A lighthouse with a light on top and a body of water

Lighthouse4u – A Google Lighthouse as a service production

6 min read
Aaron Silvas

While RUM (Real User Monitoring) continues to be GoDaddy’s primary performance metric, synthetic measurements fill a critical role as well. On my team, we use Google Lighthouse to provide a consistent set of synthetic benchmarks across Performance, SEO, and more.

But what is Google Lighthouse? From their own words:

Lighthouse is an open-source, automated tool for improving the quality of web pages. You can run it against any web page, public or requiring authentication. It has audits for performance, accessibility, progressive web apps, and more.

Imagine that you need to know how changes in your application are going to perform before you roll them out to customers. Now imagine that you need to automate that monitoring and rollout process. To solve that problem, we built Lighthouse4u (LH4u), an open source package that allows you to leverage Google Lighthouse via an API call. In this article I’ll introduce Lighthouse4u in more detail and show how you can use it in your pipeline to build on the benefits offered by Google Lighthouse

curl -H "Content-Type: application/json" 
  -X POST -d '{ "url": "http://localhost:1337", "wait": 30000 }' 
  https://my-lh4u-app/api/website > ./LH-results.json

What is Lighthouse4u?

In short:

LH4U provides Google Lighthouse as a service, surfaced by both a friendly UI+API, and backed by Elasticsearch for all your query and visualization needs.


When my team wanted to adopt Google Lighthouse as part of our pipeline, we realized we’d need to instrument it into dozens of applications which would be a time-intensive foray, one fraught with duplicated work, bugs, and inconsistencies. It’s important to remember Lighthouse is an incredibly CPU intensive tool, specifically a benchmark, and if the underlying hardware is not both consistent and isolated from other (CPU and IO) tasks, the value of your results may greatly diminish.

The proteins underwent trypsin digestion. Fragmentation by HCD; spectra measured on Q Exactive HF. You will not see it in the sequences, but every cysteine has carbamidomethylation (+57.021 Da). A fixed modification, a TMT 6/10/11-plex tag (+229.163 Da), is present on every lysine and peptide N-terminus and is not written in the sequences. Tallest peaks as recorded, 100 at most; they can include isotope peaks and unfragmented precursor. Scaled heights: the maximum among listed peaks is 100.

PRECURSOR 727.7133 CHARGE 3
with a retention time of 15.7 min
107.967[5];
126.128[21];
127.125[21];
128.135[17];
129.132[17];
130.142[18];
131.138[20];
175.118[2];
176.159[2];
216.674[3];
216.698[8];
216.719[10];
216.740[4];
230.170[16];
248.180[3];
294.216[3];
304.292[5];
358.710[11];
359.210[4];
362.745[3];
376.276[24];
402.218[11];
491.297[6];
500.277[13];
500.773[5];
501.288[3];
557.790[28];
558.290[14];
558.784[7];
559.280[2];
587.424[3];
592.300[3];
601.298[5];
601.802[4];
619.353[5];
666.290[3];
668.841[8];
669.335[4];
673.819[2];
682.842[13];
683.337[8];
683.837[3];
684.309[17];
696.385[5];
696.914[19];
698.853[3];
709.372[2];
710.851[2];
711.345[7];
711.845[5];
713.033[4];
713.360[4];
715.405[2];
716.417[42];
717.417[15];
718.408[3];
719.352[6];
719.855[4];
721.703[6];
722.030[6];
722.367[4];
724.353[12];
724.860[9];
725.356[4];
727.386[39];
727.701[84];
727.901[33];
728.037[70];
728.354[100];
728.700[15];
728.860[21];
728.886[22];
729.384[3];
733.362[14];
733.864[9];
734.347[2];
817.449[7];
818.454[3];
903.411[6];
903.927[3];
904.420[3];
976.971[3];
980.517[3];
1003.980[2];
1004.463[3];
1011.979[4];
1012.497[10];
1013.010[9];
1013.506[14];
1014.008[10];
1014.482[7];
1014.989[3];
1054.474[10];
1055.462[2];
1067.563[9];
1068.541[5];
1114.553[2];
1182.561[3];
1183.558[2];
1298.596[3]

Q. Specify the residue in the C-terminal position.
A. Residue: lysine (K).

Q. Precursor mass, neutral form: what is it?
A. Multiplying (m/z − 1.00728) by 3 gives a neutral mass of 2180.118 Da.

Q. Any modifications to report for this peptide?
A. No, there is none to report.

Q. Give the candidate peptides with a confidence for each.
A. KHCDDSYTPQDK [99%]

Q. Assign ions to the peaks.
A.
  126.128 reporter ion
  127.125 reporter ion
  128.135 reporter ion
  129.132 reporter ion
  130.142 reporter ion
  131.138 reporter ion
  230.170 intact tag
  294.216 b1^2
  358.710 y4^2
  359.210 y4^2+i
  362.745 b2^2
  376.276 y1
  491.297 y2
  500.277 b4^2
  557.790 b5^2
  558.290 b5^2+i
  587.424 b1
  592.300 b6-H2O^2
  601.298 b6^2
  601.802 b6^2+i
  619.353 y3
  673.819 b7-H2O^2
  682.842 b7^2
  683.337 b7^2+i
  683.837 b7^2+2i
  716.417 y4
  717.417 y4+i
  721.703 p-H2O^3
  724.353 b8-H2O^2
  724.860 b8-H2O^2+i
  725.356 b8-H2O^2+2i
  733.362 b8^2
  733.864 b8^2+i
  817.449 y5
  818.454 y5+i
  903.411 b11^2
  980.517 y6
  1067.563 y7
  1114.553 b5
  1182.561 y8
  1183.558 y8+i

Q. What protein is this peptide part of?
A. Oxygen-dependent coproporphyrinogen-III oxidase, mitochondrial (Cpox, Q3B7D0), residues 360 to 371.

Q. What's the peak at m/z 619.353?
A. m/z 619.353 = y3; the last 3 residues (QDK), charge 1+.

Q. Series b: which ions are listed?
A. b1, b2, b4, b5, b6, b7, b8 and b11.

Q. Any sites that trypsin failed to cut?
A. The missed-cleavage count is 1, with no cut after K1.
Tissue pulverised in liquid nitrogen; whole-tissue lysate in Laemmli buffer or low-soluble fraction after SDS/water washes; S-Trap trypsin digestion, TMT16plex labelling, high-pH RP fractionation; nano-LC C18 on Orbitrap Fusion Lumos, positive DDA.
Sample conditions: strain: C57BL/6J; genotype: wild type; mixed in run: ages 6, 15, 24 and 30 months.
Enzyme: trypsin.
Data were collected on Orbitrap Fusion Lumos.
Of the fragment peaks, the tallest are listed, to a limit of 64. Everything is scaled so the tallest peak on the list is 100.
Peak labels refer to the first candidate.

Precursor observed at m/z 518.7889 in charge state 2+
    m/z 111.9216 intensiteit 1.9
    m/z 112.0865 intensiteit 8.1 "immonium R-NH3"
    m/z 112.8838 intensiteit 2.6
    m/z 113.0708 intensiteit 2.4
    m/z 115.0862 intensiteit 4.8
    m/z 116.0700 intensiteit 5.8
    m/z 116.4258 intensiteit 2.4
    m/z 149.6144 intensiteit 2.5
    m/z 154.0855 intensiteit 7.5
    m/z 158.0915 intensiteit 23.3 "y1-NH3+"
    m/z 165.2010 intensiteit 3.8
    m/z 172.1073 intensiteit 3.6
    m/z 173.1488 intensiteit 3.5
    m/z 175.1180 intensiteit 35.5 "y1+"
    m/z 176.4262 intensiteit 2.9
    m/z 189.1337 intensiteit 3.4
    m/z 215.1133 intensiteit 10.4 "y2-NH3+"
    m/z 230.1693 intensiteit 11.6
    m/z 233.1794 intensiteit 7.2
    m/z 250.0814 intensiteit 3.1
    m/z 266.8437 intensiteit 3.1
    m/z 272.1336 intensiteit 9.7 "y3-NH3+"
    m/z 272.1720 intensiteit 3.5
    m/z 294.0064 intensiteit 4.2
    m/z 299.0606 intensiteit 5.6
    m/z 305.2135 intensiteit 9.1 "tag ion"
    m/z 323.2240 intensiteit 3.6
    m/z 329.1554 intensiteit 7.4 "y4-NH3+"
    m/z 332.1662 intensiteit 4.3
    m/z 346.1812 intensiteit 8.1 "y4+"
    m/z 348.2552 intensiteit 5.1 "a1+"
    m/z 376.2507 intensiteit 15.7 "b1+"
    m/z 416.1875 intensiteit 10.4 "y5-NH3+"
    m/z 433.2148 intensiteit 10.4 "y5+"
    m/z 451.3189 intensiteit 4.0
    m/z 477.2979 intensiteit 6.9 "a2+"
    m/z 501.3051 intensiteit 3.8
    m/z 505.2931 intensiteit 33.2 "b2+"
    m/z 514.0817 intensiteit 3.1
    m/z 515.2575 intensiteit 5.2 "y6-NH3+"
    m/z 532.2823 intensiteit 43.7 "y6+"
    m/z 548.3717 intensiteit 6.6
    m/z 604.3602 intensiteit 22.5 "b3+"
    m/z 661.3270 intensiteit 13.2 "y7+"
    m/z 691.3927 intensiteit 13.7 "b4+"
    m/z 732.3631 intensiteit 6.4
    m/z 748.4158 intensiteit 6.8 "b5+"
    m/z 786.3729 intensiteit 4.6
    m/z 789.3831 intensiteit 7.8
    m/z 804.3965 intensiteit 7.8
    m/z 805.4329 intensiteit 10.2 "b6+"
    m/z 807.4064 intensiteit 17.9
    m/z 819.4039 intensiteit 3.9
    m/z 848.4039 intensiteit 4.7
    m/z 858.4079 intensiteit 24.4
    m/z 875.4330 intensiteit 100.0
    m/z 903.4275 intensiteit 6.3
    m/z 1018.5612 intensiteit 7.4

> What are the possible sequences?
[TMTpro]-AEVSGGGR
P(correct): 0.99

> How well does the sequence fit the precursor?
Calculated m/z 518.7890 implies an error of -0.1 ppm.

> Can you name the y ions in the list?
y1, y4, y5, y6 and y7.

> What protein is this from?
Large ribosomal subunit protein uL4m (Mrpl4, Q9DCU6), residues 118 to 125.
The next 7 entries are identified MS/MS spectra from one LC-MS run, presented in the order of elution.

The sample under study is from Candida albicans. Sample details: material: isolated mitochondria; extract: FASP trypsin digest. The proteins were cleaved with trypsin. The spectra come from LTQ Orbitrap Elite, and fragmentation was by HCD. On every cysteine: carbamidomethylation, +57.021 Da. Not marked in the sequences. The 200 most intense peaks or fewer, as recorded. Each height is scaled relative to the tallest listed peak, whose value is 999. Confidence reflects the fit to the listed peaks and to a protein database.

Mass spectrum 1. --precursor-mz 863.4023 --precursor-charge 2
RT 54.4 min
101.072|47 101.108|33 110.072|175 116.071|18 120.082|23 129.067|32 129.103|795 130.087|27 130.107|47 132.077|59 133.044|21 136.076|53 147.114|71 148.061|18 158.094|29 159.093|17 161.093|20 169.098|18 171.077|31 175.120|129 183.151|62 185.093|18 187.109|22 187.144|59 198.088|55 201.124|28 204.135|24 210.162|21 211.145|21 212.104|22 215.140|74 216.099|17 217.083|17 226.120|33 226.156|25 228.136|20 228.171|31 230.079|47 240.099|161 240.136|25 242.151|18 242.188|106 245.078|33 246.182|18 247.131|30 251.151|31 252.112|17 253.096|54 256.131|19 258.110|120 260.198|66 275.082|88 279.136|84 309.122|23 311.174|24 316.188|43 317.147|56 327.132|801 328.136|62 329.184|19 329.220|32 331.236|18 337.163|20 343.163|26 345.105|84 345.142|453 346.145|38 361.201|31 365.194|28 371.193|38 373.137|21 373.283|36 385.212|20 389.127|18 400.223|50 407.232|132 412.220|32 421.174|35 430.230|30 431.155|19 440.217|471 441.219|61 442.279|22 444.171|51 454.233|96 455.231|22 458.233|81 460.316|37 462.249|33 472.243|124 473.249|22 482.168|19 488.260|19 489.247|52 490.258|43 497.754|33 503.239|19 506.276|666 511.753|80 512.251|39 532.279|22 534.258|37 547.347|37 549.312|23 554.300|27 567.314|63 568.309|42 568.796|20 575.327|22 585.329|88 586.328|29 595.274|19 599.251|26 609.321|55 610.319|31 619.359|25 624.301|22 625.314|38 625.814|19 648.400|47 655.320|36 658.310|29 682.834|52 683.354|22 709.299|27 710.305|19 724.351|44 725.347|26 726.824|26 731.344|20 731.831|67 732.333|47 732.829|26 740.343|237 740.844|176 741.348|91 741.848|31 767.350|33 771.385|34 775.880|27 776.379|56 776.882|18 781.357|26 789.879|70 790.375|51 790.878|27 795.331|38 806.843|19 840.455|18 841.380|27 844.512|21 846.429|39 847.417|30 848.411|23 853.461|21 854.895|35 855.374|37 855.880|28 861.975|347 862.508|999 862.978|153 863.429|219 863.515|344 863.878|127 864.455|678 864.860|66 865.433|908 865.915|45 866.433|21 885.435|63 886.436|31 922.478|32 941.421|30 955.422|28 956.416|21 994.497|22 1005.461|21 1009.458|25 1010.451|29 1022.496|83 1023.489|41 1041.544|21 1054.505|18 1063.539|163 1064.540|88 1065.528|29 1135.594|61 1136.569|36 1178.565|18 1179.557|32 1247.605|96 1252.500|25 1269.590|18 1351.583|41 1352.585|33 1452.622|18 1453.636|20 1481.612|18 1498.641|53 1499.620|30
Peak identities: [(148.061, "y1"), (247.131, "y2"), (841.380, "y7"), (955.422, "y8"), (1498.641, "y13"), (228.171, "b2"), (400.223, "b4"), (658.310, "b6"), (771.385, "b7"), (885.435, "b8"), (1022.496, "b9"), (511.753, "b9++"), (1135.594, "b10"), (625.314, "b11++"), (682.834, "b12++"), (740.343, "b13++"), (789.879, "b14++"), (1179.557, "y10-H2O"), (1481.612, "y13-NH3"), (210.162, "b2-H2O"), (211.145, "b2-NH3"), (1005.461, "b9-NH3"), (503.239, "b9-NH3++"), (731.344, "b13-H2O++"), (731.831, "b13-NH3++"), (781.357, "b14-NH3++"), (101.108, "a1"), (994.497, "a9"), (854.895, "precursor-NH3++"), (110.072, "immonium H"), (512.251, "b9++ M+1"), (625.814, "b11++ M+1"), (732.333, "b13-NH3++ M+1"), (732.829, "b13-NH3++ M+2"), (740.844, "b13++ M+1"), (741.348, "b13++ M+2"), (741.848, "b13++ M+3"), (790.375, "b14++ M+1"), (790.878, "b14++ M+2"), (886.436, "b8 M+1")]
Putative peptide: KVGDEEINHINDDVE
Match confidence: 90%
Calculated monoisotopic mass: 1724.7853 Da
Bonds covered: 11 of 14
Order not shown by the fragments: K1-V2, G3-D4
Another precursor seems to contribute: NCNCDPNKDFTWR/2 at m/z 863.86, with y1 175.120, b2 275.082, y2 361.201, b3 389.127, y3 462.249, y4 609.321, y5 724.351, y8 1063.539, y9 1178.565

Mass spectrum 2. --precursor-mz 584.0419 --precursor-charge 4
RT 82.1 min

Use Cases

In addition to enabling easier integration with Lighthouse across multiple applications,LH4U builds upon Lighthouse by providing unique opportunities:

  1. Parallelism - As the saying goes, time is money. If you have several tests you need to run, you should wait the duration of the slowest test, not the sum of all tests. In some cases we run Lighthouse tests over 100 times faster using LH4U than if we had run Lighthouse directly in our pipelines.
  2. Pre-Checks - RUM by nature requires measuring real users. To catch performance regressions before they go out, we need reliable synthetic benchmarks.
  3. Baseline - Unlike RUM, Lighthouse4U provides a consistent benchmark from which to compare a time series of results without bias towards time of day, geography, networking, and the other myriad of influencing real world factors.
  4. Advanced Cases - Being we test against a diverse set of websites ranging from products to customer-built websites we have need for features such as validation, samples, attempts, and delays.
  5. History - Your entire test history can be searched via Elasticsearch, and visualized via Kibana.

Let’s drill into some of these use cases.

Simple Visualization

Imagine that you wanted to visually compare the performance of a change from the comfort of your existing Github Pull Request (or similar tool). LH4U has you covered by way of SVG cards surfaced directly in your Markdown or HTML.

![SVG card](/api/website/compare?q1=documentId:${id1}&q2=documentId:${id2}&format=svg)
Compare SVG

Advanced Visualization